In this issue:
Elasticsearch port to ARM, Test Go 1.9 beta 1, Test Rust 1.18, Cavium ThunderX2 launch partners, Qualcomm Centriq 2400 at AnsibleFest, Frankfurt HPC conference, Fedora 26 Beta, Debian 9 LTS, Alpine 3.6.2, Gitlab Omnibus CI for ARM work in progress, QCloud hosted ARM in China
Photo: Ilya Dmitrichenko from WeaveWorks is left in the photo with the Packet banner along with Rajendra Alapaty from Striped Giraffe Innovation & Strategy GMBH at AnsibleFest London, showing the Qualcomm Centriq 2400.
Elastic is working on a port of Elasticsearch to ARM. Elasticsearch is a search and analytics engine with a REST API. Drew Raines is leading up the effort, which is nearing the point where the test suite completes without error. Drew writes:
These commits produce a working Elasticsearch binary and get the full test suite to pass. It has not been tested in any production capacity.
Go 1.9 Beta 1 is in a test phase. If your project requires Go, please put together a simple test plan that includes the Go 1.9 Beta 1 binary release. Feedback of any sort, including benchmarks, build tests, or especially documentation, are all welcomed.
One open issue that will not be addressed in Go 1.9, however, is discrepancies in the math libraries that result in exp(1) giving different results depending on what hardware you are using. In issue golang/go 20319 the analysis is that some platforms use assembly language and others use Go do to floating point. “amd64 and s390x have assembly implementations, all the others architectures use a pure go routine and they implement different algorithms, so last-bit-mismatches are not unexpected.”
The Go (golang) page on Works on Arm has been updated with the latest information; see http://worksonarm.com/golang for more details.
“Rust is a systems programming language that runs blazingly fast, prevents segfaults, and guarantees thread safety.”
Rust 1.18 has been released; the release notes suggest performance improvements in the compiler.
See http://worksonarm.com/rust for more details.
Cavium has a series of announcements about their new ThunderX2 hardware. The Cavium news release gives brief details of partnerships with Altair (graphics rendering with Thea Render), AMI (UEFI), ARM, Bright Computing, Bull, Canonical (Ubuntu), Linaro (development cloud), Numerical Algorithms Group, Red Hat, Rogue Wave (debugging), and SUSE, plus mention of hosted options at Packet and Scaleway.
Packet is showcasing Qualcomm’s new Centriq 2400 at developer conferences and providing attendees access to a number of demos that use open source tools such as Ansible, Terraform, Docker and Kubernetes. These demos of Qualcomm Datacenter Technologies’ ARM architecture-based servers are at Red Hat’s AnsibleFest conference in London, and also be present at Hashiconf in Austin, the Open Source Summit North America in Los Angeles, and AnsibleFest in San Francisco.
Frankfurt was the center of the high performance computing world this week, with ISC’s HPC conference winding up on Thursday.
The GoingARM account live-tweeted the ARM portion of the HPC conference which featured several standing-room only sessions about ARM for HPC and a Thursday workshop.
Fedora announced Fedora 26 Beta, which has support for ARM. “A Beta release is code-complete and bears a very strong resemblance to the third and final release. The final release of Fedora 26 is expected in July.”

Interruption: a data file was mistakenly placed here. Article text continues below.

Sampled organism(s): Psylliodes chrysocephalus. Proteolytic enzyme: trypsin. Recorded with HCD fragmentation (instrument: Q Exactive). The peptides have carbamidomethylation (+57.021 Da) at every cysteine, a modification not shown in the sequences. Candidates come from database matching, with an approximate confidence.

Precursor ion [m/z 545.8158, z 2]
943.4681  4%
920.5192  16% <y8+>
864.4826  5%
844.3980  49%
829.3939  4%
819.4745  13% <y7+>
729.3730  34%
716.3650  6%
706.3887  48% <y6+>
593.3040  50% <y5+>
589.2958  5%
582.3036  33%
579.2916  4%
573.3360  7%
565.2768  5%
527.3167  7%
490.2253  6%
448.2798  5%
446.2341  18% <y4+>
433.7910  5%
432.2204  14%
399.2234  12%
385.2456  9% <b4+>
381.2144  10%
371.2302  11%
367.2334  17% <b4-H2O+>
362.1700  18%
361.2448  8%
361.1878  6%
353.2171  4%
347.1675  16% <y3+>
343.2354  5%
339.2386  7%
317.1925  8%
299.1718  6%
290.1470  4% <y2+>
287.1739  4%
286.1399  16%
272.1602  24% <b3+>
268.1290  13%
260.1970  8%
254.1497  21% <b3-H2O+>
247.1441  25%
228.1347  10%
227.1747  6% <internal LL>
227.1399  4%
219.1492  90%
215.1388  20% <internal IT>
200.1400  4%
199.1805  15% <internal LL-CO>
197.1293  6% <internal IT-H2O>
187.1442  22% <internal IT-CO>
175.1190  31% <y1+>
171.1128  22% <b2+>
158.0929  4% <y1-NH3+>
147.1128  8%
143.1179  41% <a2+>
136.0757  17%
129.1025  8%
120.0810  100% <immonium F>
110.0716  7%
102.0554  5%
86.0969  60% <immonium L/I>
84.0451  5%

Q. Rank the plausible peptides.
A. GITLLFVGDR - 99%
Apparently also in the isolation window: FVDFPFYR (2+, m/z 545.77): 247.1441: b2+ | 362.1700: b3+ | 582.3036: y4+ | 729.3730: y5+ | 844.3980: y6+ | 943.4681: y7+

See http://worksonarm.com/fedora for more details.
Debian released Debian 9 “Stretch” for ARM on June 17. This is an LTS release.
A total of ten architectures are supported: 64-bit PC / Intel EM64T / x86-64 (amd64), 32-bit PC / Intel IA-32 (i386), 64-bit little-endian Motorola/IBM PowerPC (ppc64el), 64-bit IBM S/390 (s390x), for ARM, armel and armhf for older and more recent 32-bit hardware, plus arm64 for the 64-bit “AArch64” architecture, and for MIPS, in addition to the two 32- bit mips (big-endian) and mipsel (little-endian), there is a new mips64el architecture for 64-bit little-endian hardware. Support for 32- bit Motorola/IBM PowerPC (powerpc) has been removed in “Stretch”.
See http://worksonarm.com/debian for more details.
Alpine released an Alpine 3.6.2 point release on June 17, 2017. This is a bug fix release, and includes additional drivers enabled for some Mellanox ethernet cards.
See http://worksonarm.com/alpine-linux for more details.
An open issue in the continuous integration world is how best and easiest to run on ARM. One aspect of this is Gitlab, and there’s an open issue in the Omnibus Gitlab project for how to get your Gitlab CI completely self-hosted on ARM.
See http://worksonarm.com/gitlab for more details.
New to the ARM hosting world, QCloud (Tencent Cloud) has a service 黑石 (translated here as Blackstone) for hosted ARM servers. Devices are available for monthly or yearly reservations. All of the available documentation on the service is for the China market.
A rough translation:
Blackstone ARM Server (CPM for ARM) is a bare metal rental service for ARM servers. The Blackstone ARM example uses the Armv8 architecture, which provides greater memory capacity and more physical cores, with more performance and more competitive TCO (total cost of ownership); and naturally compatible mobile applications, no need for Instruction set translation. If your business is high concurrent or mobile scene, Blackstone ARM server will be a very wise choice.
Written with vim on a MacBook Pro with a hardware escape key.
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